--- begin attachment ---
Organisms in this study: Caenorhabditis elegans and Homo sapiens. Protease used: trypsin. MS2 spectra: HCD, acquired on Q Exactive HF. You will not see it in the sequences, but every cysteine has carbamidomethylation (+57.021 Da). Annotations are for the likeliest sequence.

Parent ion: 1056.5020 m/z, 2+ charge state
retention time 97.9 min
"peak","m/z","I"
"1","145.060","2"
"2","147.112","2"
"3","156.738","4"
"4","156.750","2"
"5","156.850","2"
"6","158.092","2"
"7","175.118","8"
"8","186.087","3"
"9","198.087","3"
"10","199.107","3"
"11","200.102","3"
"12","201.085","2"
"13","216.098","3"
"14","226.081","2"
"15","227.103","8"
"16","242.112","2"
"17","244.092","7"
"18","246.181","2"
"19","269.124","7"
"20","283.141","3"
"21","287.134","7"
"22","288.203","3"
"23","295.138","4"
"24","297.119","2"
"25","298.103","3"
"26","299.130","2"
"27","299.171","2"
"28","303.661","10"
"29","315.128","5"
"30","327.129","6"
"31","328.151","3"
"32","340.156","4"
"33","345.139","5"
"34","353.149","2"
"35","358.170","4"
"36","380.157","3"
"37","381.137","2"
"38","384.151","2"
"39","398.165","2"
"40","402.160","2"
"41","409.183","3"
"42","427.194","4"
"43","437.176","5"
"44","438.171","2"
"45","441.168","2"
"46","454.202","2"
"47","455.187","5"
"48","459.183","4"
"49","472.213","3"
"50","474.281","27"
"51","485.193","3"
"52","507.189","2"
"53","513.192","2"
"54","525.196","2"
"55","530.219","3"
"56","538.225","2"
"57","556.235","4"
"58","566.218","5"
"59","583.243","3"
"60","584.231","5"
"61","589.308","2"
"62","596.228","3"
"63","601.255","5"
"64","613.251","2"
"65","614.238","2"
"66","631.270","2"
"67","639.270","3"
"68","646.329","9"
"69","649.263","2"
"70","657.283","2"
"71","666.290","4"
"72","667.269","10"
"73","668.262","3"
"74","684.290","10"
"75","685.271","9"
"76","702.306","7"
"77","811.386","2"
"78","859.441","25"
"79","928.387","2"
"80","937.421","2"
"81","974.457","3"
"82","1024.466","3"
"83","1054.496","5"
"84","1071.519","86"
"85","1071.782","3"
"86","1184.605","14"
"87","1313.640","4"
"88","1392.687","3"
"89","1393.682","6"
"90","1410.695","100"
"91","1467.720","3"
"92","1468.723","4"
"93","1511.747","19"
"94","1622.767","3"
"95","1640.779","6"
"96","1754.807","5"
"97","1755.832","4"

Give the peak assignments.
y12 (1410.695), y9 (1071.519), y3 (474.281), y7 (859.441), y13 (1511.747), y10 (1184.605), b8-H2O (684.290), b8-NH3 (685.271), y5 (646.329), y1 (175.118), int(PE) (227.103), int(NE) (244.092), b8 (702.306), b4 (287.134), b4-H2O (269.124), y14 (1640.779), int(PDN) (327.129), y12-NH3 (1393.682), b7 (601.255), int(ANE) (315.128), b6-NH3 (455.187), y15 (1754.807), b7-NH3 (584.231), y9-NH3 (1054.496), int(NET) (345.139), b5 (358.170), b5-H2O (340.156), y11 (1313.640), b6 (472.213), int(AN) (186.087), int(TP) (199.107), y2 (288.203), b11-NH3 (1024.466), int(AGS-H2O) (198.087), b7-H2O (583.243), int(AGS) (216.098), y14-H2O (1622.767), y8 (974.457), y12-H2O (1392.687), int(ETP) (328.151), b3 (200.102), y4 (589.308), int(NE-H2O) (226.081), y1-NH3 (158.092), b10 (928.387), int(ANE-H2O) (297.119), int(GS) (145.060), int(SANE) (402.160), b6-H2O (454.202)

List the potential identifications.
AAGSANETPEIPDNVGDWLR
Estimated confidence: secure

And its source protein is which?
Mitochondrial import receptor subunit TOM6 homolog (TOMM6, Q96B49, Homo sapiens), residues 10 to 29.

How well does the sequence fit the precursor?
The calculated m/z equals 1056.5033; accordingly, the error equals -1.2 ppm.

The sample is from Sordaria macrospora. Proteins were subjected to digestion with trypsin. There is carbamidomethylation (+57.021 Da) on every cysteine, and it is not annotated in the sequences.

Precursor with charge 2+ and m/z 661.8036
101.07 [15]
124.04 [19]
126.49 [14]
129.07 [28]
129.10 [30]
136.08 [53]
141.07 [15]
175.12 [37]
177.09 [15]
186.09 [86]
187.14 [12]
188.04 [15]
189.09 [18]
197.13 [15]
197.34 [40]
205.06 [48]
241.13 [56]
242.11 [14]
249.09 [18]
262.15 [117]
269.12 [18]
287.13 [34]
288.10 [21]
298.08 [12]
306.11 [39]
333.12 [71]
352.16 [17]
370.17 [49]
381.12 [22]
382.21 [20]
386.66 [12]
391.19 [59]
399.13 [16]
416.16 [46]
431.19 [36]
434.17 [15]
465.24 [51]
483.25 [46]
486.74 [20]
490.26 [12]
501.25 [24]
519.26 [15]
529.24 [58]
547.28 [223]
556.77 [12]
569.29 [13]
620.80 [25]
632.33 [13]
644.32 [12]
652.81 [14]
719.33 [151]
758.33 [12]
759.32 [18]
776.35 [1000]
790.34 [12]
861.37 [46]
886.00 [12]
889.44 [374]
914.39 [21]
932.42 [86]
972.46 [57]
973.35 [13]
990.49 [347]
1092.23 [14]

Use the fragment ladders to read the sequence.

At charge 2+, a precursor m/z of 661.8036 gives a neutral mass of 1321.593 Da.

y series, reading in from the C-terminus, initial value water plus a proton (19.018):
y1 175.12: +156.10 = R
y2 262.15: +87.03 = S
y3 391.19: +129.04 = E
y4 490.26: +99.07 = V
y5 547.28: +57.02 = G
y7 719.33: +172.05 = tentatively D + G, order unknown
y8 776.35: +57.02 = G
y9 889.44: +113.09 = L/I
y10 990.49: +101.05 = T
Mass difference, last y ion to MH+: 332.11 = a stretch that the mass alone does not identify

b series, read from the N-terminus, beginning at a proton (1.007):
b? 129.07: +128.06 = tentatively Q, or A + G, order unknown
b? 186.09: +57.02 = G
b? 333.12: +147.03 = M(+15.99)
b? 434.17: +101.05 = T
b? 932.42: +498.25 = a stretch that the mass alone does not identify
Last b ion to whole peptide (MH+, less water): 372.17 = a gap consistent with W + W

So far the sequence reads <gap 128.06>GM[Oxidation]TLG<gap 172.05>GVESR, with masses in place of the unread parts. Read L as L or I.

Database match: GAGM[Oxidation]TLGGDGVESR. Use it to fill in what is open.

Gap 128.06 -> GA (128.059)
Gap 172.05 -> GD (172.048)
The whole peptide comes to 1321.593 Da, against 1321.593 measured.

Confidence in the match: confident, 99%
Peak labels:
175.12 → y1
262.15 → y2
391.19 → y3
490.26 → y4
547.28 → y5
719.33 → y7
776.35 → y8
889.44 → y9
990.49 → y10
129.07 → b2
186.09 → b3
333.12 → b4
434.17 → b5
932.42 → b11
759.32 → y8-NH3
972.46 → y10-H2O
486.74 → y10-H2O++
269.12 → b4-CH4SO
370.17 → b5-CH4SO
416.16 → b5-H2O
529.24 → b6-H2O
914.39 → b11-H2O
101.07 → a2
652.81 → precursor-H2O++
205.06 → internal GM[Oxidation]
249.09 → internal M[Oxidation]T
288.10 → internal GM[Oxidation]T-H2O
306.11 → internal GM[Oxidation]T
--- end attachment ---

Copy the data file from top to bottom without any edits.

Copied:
Organisms in this study: Caenorhabditis elegans and Homo sapiens. Protease used: trypsin. MS2 spectra: HCD, acquired on Q Exactive HF. You will not see it in the sequences, but every cysteine has carbamidomethylation (+57.021 Da). Annotations are for the likeliest sequence.

Parent ion: 1056.5020 m/z, 2+ charge state
retention time 97.9 min
"peak","m/z","I"
"1","145.060","2"
"2","147.112","2"
"3","156.738","4"
"4","156.750","2"
"5","156.850","2"
"6","158.092","2"
"7","175.118","8"
"8","186.087","3"
"9","198.087","3"
"10","199.107","3"
"11","200.102","3"
"12","201.085","2"
"13","216.098","3"
"14","226.081","2"
"15","227.103","8"
"16","242.112","2"
"17","244.092","7"
"18","246.181","2"
"19","269.124","7"
"20","283.141","3"
"21","287.134","7"
"22","288.203","3"
"23","295.138","4"
"24","297.119","2"
"25","298.103","3"
"26","299.130","2"
"27","299.171","2"
"28","303.661","10"
"29","315.128","5"
"30","327.129","6"
"31","328.151","3"
"32","340.156","4"
"33","345.139","5"
"34","353.149","2"
"35","358.170","4"
"36","380.157","3"
"37","381.137","2"
"38","384.151","2"
"39","398.165","2"
"40","402.160","2"
"41","409.183","3"
"42","427.194","4"
"43","437.176","5"
"44","438.171","2"
"45","441.168","2"
"46","454.202","2"
"47","455.187","5"
"48","459.183","4"
"49","472.213","3"
"50","474.281","27"
"51","485.193","3"
"52","507.189","2"
"53","513.192","2"
"54","525.196","2"
"55","530.219","3"
"56","538.225","2"
"57","556.235","4"
"58","566.218","5"
"59","583.243","3"
"60","584.231","5"
"61","589.308","2"
"62","596.228","3"
"63","601.255","5"
"64","613.251","2"
"65","614.238","2"
"66","631.270","2"
"67","639.270","3"
"68","646.329","9"
"69","649.263","2"
"70","657.283","2"
"71","666.290","4"
"72","667.269","10"
"73","668.262","3"
"74","684.290","10"
"75","685.271","9"
"76","702.306","7"
"77","811.386","2"
"78","859.441","25"
"79","928.387","2"
"80","937.421","2"
"81","974.457","3"
"82","1024.466","3"
"83","1054.496","5"
"84","1071.519","86"
"85","1071.782","3"
"86","1184.605","14"
"87","1313.640","4"
"88","1392.687","3"
"89","1393.682","6"
"90","1410.695","100"
"91","1467.720","3"
"92","1468.723","4"
"93","1511.747","19"
"94","1622.767","3"
"95","1640.779","6"
"96","1754.807","5"
"97","1755.832","4"

Give the peak assignments.
y12 (1410.695), y9 (1071.519), y3 (474.281), y7 (859.441), y13 (1511.747), y10 (1184.605), b8-H2O (684.290), b8-NH3 (685.271), y5 (646.329), y1 (175.118), int(PE) (227.103), int(NE) (244.092), b8 (702.306), b4 (287.134), b4-H2O (269.124), y14 (1640.779), int(PDN) (327.129), y12-NH3 (1393.682), b7 (601.255), int(ANE) (315.128), b6-NH3 (455.187), y15 (1754.807), b7-NH3 (584.231), y9-NH3 (1054.496), int(NET) (345.139), b5 (358.170), b5-H2O (340.156), y11 (1313.640), b6 (472.213), int(AN) (186.087), int(TP) (199.107), y2 (288.203), b11-NH3 (1024.466), int(AGS-H2O) (198.087), b7-H2O (583.243), int(AGS) (216.098), y14-H2O (1622.767), y8 (974.457), y12-H2O (1392.687), int(ETP) (328.151), b3 (200.102), y4 (589.308), int(NE-H2O) (226.081), y1-NH3 (158.092), b10 (928.387), int(ANE-H2O) (297.119), int(GS) (145.060), int(SANE) (402.160), b6-H2O (454.202)

List the potential identifications.
AAGSANETPEIPDNVGDWLR
Estimated confidence: secure

And its source protein is which?
Mitochondrial import receptor subunit TOM6 homolog (TOMM6, Q96B49, Homo sapiens), residues 10 to 29.

How well does the sequence fit the precursor?
The calculated m/z equals 1056.5033; accordingly, the error equals -1.2 ppm.

The sample is from Sordaria macrospora. Proteins were subjected to digestion with trypsin. There is carbamidomethylation (+57.021 Da) on every cysteine, and it is not annotated in the sequences.

Precursor with charge 2+ and m/z 661.8036
101.07 [15]
124.04 [19]
126.49 [14]
129.07 [28]
129.10 [30]
136.08 [53]
141.07 [15]
175.12 [37]
177.09 [15]
186.09 [86]
187.14 [12]
188.04 [15]
189.09 [18]
197.13 [15]
197.34 [40]
205.06 [48]
241.13 [56]
242.11 [14]
249.09 [18]
262.15 [117]
269.12 [18]
287.13 [34]
288.10 [21]
298.08 [12]
306.11 [39]
333.12 [71]
352.16 [17]
370.17 [49]
381.12 [22]
382.21 [20]
386.66 [12]
391.19 [59]
399.13 [16]
416.16 [46]
431.19 [36]
434.17 [15]
465.24 [51]
483.25 [46]
486.74 [20]
490.26 [12]
501.25 [24]
519.26 [15]
529.24 [58]
547.28 [223]
556.77 [12]
569.29 [13]
620.80 [25]
632.33 [13]
644.32 [12]
652.81 [14]
719.33 [151]
758.33 [12]
759.32 [18]
776.35 [1000]
790.34 [12]
861.37 [46]
886.00 [12]
889.44 [374]
914.39 [21]
932.42 [86]
972.46 [57]
973.35 [13]
990.49 [347]
1092.23 [14]

Use the fragment ladders to read the sequence.

At charge 2+, a precursor m/z of 661.8036 gives a neutral mass of 1321.593 Da.

y series, reading in from the C-terminus, initial value water plus a proton (19.018):
y1 175.12: +156.10 = R
y2 262.15: +87.03 = S
y3 391.19: +129.04 = E
y4 490.26: +99.07 = V
y5 547.28: +57.02 = G
y7 719.33: +172.05 = tentatively D + G, order unknown
y8 776.35: +57.02 = G
y9 889.44: +113.09 = L/I
y10 990.49: +101.05 = T
Mass difference, last y ion to MH+: 332.11 = a stretch that the mass alone does not identify

b series, read from the N-terminus, beginning at a proton (1.007):
b? 129.07: +128.06 = tentatively Q, or A + G, order unknown
b? 186.09: +57.02 = G
b? 333.12: +147.03 = M(+15.99)
b? 434.17: +101.05 = T
b? 932.42: +498.25 = a stretch that the mass alone does not identify
Last b ion to whole peptide (MH+, less water): 372.17 = a gap consistent with W + W

So far the sequence reads <gap 128.06>GM[Oxidation]TLG<gap 172.05>GVESR, with masses in place of the unread parts. Read L as L or I.

Database match: GAGM[Oxidation]TLGGDGVESR. Use it to fill in what is open.

Gap 128.06 -> GA (128.059)
Gap 172.05 -> GD (172.048)
The whole peptide comes to 1321.593 Da, against 1321.593 measured.

Confidence in the match: confident, 99%
Peak labels:
175.12 → y1
262.15 → y2
391.19 → y3
490.26 → y4
547.28 → y5
719.33 → y7
776.35 → y8
889.44 → y9
990.49 → y10
129.07 → b2
186.09 → b3
333.12 → b4
434.17 → b5
932.42 → b11
759.32 → y8-NH3
972.46 → y10-H2O
486.74 → y10-H2O++
269.12 → b4-CH4SO
370.17 → b5-CH4SO
416.16 → b5-H2O
529.24 → b6-H2O
914.39 → b11-H2O
101.07 → a2
652.81 → precursor-H2O++
205.06 → internal GM[Oxidation]
249.09 → internal M[Oxidation]T
288.10 → internal GM[Oxidation]T-H2O
306.11 → internal GM[Oxidation]T